BMW has a "concept" hybrid that is based on the no-one-can-quite-figure-out what-it-is-for X6. They have some "efficient dynamics" features that are on the corporate site, but not on the USA site. And the features there are not listed as features on US cars. They have also created a small fleet of some 100 hydrogen cars, in their largest, luxury model mode, and are having them driven by invitation. Hardly getting real world use. This is all nice and good, but, we wont transition to hydrogen overnight, and so what we need are all the steps to get us there. Hybrids.

Mercedes is even worse off. Visit their site, and you can get more information about their classic car program than any new efficiency technologies. I honestly dont think anyone is going to get excited about Blue tech diesels. Diesel isnt running efficient enough to overcome the price gap.

I'm not impressed. These guys make GM look good.

If only GM could make a car that looks as good as the BMW 1 series hatchback...

Friday, June 27, 2008

Nissan: Hot or Not

Well it has been a little while, but I've been thinking about this subject for a while. Nissan is a company that not only has a great 6 cylinder engine, has a good design department. But they dont always hit it just right. Take the Maxima, thier top of the line sports-y lux-o sedan. This model has been around for a long time, through the years has kept up with the times technologically, even been a leader. However, the design of the car has had a varied degree of success. Early generations in the 80's and early 90's looked pretty good, but had an obvious Japanese look to them, especially compared to the American behemouths drifting around them on the road. But consider the more mature iterations:

1992-1994 (3rd Generation):

Hot. With an overall clean look, this car really seemed show Nissan was getting its design team in place. While this looks pretty generic now, I remember being impressed by the clean design where nothing appeared out of place. At a time when Pontiac as slathering their cars with ribbed cladding, scoops, and other unmentionables, this stood out as a better way to go.

4th Generation 1997-1999

Not too Hot. This gen brought in a more full body styling, with a more full look to the hood, the fenders and the roofline. At first I did NOT like it, but over the life of the body style I got to like it pretty well. I warmed up the generally muscular look, which wasnt over done.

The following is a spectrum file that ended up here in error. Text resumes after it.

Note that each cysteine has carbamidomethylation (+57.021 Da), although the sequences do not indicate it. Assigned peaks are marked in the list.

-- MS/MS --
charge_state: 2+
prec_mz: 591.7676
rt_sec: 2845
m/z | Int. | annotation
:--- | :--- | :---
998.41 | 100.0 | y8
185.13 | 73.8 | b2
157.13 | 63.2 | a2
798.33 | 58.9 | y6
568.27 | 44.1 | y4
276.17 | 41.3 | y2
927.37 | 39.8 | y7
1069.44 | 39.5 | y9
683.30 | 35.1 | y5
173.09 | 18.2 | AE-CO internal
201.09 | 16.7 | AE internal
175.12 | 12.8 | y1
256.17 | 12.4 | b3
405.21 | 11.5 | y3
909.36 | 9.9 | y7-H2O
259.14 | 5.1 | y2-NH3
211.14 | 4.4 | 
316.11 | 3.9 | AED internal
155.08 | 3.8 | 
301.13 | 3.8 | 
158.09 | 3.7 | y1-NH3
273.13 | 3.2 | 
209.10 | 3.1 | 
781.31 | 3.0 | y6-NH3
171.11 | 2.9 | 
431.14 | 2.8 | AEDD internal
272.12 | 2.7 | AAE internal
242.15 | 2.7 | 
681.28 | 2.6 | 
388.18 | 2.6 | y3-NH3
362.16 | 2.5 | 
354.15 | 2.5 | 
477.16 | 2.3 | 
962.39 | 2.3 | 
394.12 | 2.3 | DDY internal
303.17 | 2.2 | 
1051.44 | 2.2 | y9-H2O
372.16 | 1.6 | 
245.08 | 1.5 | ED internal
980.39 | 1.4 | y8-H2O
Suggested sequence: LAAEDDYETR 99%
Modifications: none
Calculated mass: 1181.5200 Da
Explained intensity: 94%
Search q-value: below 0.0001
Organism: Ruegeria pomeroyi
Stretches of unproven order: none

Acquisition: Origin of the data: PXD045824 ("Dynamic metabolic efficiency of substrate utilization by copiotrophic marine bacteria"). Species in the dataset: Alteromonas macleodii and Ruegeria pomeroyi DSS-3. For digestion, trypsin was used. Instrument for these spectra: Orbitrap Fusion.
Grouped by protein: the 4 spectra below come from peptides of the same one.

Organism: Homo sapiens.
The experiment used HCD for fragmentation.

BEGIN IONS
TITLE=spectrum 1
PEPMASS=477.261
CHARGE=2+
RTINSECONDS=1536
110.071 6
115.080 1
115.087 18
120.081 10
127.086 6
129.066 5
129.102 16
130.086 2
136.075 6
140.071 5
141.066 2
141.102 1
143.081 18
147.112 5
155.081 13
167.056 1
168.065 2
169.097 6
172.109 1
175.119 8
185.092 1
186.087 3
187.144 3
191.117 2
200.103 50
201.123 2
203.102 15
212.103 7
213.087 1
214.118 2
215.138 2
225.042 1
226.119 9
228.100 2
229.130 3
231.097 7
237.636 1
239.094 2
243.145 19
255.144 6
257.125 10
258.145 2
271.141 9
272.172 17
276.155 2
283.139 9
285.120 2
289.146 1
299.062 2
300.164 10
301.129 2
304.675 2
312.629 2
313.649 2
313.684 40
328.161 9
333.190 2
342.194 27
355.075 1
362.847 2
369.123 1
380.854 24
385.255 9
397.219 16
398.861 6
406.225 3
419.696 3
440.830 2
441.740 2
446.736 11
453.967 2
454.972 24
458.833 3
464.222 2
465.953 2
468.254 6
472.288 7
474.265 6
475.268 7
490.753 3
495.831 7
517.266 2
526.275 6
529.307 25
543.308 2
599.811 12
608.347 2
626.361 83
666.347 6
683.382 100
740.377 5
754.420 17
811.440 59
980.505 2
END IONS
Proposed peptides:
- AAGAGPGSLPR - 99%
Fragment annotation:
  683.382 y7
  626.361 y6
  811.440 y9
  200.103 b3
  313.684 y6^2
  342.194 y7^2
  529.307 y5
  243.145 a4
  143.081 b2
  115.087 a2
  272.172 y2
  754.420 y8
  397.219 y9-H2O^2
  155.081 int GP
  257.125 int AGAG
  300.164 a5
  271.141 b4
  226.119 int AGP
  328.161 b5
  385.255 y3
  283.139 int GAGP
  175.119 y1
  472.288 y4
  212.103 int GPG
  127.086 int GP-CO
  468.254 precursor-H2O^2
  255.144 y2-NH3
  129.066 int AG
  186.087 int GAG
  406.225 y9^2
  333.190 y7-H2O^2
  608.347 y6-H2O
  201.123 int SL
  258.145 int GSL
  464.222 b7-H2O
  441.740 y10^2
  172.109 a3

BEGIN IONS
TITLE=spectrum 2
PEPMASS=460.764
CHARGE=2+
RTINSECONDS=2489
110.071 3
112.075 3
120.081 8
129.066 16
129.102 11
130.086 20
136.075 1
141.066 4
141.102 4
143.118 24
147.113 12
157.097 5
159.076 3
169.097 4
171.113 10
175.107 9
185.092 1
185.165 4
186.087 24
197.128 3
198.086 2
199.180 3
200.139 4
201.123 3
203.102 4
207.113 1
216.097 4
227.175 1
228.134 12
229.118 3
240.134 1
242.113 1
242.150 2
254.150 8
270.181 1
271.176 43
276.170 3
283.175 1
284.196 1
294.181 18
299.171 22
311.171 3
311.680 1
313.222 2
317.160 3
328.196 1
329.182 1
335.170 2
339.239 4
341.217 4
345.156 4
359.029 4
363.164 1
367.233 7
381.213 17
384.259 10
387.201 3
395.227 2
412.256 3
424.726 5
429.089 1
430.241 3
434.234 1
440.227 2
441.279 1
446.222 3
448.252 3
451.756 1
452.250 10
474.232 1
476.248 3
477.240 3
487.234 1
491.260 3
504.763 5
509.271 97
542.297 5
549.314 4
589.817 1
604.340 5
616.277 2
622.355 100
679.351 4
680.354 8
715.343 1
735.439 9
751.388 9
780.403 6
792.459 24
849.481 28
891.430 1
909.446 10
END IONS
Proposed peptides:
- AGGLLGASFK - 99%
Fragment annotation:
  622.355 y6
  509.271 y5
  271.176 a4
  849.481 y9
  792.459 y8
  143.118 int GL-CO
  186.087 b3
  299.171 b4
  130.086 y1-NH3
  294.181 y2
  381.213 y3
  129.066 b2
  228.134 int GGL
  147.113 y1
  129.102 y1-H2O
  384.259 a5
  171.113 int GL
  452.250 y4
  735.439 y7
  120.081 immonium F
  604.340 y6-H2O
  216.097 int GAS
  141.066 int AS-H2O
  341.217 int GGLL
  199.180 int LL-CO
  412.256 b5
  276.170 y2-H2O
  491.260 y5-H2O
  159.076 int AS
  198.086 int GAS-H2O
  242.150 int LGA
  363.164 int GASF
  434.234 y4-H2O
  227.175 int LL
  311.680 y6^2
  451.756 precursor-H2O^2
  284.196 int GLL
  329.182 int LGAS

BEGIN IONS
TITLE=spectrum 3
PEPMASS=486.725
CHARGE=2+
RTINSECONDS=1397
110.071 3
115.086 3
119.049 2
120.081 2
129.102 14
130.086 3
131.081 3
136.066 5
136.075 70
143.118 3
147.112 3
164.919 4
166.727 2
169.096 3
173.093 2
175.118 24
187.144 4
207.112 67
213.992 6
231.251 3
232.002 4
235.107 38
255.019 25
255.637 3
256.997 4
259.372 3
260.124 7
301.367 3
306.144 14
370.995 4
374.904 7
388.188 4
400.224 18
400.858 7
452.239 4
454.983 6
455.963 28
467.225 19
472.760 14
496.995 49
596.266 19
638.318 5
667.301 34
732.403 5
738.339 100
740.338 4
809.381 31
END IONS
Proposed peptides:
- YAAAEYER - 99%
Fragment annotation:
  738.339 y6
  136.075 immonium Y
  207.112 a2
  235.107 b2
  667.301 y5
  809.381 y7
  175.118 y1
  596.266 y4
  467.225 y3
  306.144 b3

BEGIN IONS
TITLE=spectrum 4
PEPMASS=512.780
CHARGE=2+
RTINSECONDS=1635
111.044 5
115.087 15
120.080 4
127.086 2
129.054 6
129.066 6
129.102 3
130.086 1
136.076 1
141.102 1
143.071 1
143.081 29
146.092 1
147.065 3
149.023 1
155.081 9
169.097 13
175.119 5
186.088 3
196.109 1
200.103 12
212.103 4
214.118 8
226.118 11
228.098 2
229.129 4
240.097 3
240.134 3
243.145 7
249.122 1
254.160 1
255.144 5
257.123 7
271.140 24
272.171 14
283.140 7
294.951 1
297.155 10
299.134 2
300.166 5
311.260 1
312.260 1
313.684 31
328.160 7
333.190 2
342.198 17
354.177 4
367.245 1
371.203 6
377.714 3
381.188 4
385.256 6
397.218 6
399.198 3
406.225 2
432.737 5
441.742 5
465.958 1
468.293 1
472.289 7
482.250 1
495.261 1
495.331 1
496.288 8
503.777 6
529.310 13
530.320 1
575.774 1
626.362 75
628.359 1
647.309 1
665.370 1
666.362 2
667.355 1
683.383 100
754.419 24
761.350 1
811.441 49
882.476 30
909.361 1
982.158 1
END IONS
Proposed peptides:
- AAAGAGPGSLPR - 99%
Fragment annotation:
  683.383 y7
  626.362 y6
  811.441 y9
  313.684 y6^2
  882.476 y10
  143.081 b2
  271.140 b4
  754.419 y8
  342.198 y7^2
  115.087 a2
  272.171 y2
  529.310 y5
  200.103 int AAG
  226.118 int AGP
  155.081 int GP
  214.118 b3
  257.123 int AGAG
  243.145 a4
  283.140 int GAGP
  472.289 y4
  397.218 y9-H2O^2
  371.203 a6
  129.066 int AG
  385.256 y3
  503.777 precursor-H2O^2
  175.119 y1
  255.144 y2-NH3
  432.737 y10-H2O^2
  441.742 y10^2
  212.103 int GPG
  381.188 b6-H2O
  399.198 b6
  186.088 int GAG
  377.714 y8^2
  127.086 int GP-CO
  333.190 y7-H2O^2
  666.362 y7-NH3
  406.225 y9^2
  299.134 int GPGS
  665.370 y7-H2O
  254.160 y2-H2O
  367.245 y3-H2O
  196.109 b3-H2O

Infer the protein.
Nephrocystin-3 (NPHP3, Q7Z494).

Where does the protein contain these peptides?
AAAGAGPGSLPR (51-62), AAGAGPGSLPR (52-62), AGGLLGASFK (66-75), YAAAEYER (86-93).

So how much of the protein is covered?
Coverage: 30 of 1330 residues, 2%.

5th Generation 2000-2003

Not. This iteration of the car just looked overweight and bulbous. It lost alot of its sporty look due to the high appearance of the roofline, and awkward treatment of the window shape around the c-pillar. The big random blob theory of design seems to have inspired the headlight and grill shapes as well. Take off those sporty wheels, and you have a gawky sedan.

6th Generation 2004-2008

Hot: This more recent design brings the Maxima back into good graces with a solid modern design that is not overly fussy. Certain details were fixed in the later years to help improve the original design, inculding removing the chrome nose guard in the grill, and subtle changes to the headlights. The one odd detail that always gets me is the tail lights (suprised?) that take me right back to a 1958 Impala.

7th Generation: 2009-?

Maybe... Am I alone on this? Did they go overboard? Those headlights just can't be for real. That alone makes me doubt the rest of the design. The ridges down the hood. The somewhat sinister looking grill shape. It seems odd. But the treatment of the doors and rear fenders looks promising. I'll have to wait to see it in person.

Need more? Consider the Sentra. This humble model held down the entry level spot for years, before being undercut by the Versa. But this model has a cinderella story all her own.

3rd Generation 1995-1999

Not so Hot. Not too bad, but no standing out in a crowd with this vehicle.

4th Generation 2000-2006